May 31, 2007

Great Moments In Crime
— Ace

Defandant has sure-fire plan for his acquittal: Threatening to kill all the jurors if they find him guilty.

Jurors today begin deliberating the fate of Richard Glawson, who yesterday, while chained and padlocked, threatened to murder them if they find him guilty of a 2001 multi-community crime rampage.

Or, at least that’s the plan.

In a case of defense deja vu sorely testing the patience of Suffolk Superior Court Judge Patrick F. Brady, Glawson has filed an emergency petition with the state Supreme Judicial Court, asking it to intervene on his behalf because Brady refuses to declare a mistrial or release any of the jurors, whose families Glawson said would also be killed unless he was exonerated.

“I’m not going to delay the trial further,” Brady tersely told Glawson, who in addition to being chained to the floor in a special chair, is now tended to by more than a dozen court and correction officers.

Apparently causing mistrials through his own courtroom misbehavior is his specialty:

After a then-unrestrained Glawson, 46, punched an elderly juror in his first trial, he got a mistrial last week, but only the state’s highest court forced Brady’s hand.

The Massachusetts SJC. They'll probably force the judge to declare another mistrial.

This guy does not placate:

Jurist and defendant briefly locked horns over whether Glawson, who was put in a holding cell for part of yesterday’s trial, could be trusted to even stay in the courtroom.

Glawson said he could be trusted, but Brady shot back, “Why should I believe you?”

“I’m not going to give you a reason,” Glawson snapped.

Judges love that.

While that one is stupid-clever, this one is just stupid-stupid:

A Mission man arrested Saturday night after a routine traffic stop in Goliad told deputies that the cocaine found in his vehicle was a graduation present for his son in Houston.

"I have no idea what he was thinking," said Sgt. Danny Madrigal, investigator with the Goliad Sheriff's Department. "We've never had anybody saying, 'I'm taking this to give to my son. He's graduating.'"

However, Madrigal said, "The following day I spoke to him, and he told me it was for personal use."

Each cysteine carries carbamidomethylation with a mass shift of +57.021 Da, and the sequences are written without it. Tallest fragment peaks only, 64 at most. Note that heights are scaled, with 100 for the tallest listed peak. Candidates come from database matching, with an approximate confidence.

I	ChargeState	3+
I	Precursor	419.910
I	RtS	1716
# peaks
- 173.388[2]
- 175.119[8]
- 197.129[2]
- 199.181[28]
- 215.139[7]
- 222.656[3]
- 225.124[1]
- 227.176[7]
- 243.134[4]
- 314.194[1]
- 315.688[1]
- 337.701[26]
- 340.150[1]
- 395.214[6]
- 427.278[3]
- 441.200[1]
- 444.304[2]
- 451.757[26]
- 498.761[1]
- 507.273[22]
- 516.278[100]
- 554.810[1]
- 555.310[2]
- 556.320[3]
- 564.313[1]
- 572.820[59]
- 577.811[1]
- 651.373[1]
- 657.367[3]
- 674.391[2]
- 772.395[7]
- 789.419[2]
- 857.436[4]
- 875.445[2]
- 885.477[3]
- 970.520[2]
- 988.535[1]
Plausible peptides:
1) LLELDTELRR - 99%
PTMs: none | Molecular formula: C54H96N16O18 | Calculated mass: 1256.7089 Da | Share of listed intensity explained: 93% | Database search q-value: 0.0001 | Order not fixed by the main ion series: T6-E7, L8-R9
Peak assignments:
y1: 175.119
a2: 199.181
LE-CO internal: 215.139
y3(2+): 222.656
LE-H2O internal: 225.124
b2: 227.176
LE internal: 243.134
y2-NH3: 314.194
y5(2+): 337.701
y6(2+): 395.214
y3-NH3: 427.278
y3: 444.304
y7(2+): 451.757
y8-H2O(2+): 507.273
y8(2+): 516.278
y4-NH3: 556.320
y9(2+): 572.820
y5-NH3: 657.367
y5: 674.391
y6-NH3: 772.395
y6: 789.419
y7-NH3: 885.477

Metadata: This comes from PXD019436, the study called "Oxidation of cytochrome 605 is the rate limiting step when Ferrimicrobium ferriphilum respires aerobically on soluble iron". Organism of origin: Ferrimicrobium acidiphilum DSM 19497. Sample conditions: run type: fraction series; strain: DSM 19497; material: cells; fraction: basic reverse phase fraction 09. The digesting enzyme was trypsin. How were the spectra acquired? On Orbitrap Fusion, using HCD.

Goliad County deputies Sgt. Gary Cowley and K9 Officer Martha Martinez pulled over Omar Cruz Garza, 35, for speeding within city limits.

He was also booked on one count of having the name "Omar Cruz Garza."

No, really:

The deputies suspected something was up when they saw items including a DVD player, a safe, power tools and camera inside the vehicle, Madrigal said, and searched the 2006 Dodge pickup.

"He just had a lot of things that you wouldn't normally carry if you were going to visit somebody," he said.

When deputies asked for Garza's license, he handed over a fictitious I.D., Madrigal said - likely because Garza is on parole until Friday.

"He probably thought he'd run into some troubles there with the parole board," Madrigal said. "But he had his name tattooed on his back, which was an indicator that he wasn't the guy he reported to be at first. We found another I.D. that turned out to be him."

Criminals are a cowardly, retarded lot.

Thanks to dri and Sinistar.


By the way: I'm botching html worse than usual today. I'm on like two hours sleep.

I fixed the html of the "Great Moments in Crime" post to properly bold, rather than cut off, the punchline to the second story.

Posted by: Ace at 07:34 AM | Comments (11)
Post contains 583 words, total size 4 kb.

1

DVD player, a safe, power tools and camera inside the vehicle...


Red flag?


 


 


Good to know.


Posted by: Dave in Texas at May 31, 2007 07:46 AM (FXakj)

2

In a civilized country, that first dude would long ago have been hanging from a tree, his dead eye-balls being eaten by crows, while crowds of happy citizens have a picnic below his feet, pointing him out to their shocked kids, saying: "Better be good, or the law will get you."


Would that be torture?  Or just smart parenting? 


Posted by: Sharkman at May 31, 2007 07:52 AM (ZPrNN)

3 Sigh, I miss those taser belts.

Posted by: ro-ro at May 31, 2007 07:55 AM (8xCvb)

4 Can somebody explain to me how the first guy can get a mistrial by threatening the jury?

Posted by: nnptcgrad at May 31, 2007 07:58 AM (bh0xs)

5

If he biases the jury (against himself) then the trial would be "unfair". That he himself causes the bias (used to be called prejudice, but that word isn't PC anymore) apparently is not an issue (though it surely oughtta be!)


A common trick for traffic tickets is to repeatedly ask for trial postponements, eventually the prosecutor will just give up on the case because it makes him look bad, pressing a case that's 3-4 years old.


Judicial reform is called for. Canada is even worse btw.


And if criminals weren't jackass-stupid (or drunk, or stoned) cops wouldn't solve 1/2 the crimes them manage to now.


Posted by: 5Cats at May 31, 2007 08:06 AM (cVijR)

6 >>> Can somebody explain to me how the first guy can get a mistrial by threatening the jury?


By being in Massa-two-sh*ts (or probably any other soft-on-crime blue state, for that matter).

Posted by: salfter at May 31, 2007 08:12 AM (+Epz5)

7 though it surely oughtta be!

Thanks for the explaination, and I agree with that addendum.

Posted by: nnptcgrad at May 31, 2007 09:07 AM (bh0xs)

8 Nice Batman reference.  You left out "superstitious", though.  It obviously didn't fit.


Posted by: OregonMuse at May 31, 2007 09:33 AM (efWVJ)

9

For defendant #1: jury should find him guilty, then he should be sentenced to be manacled and beaten by the same 12 jurors.  Cruel, unusual, but oh so just.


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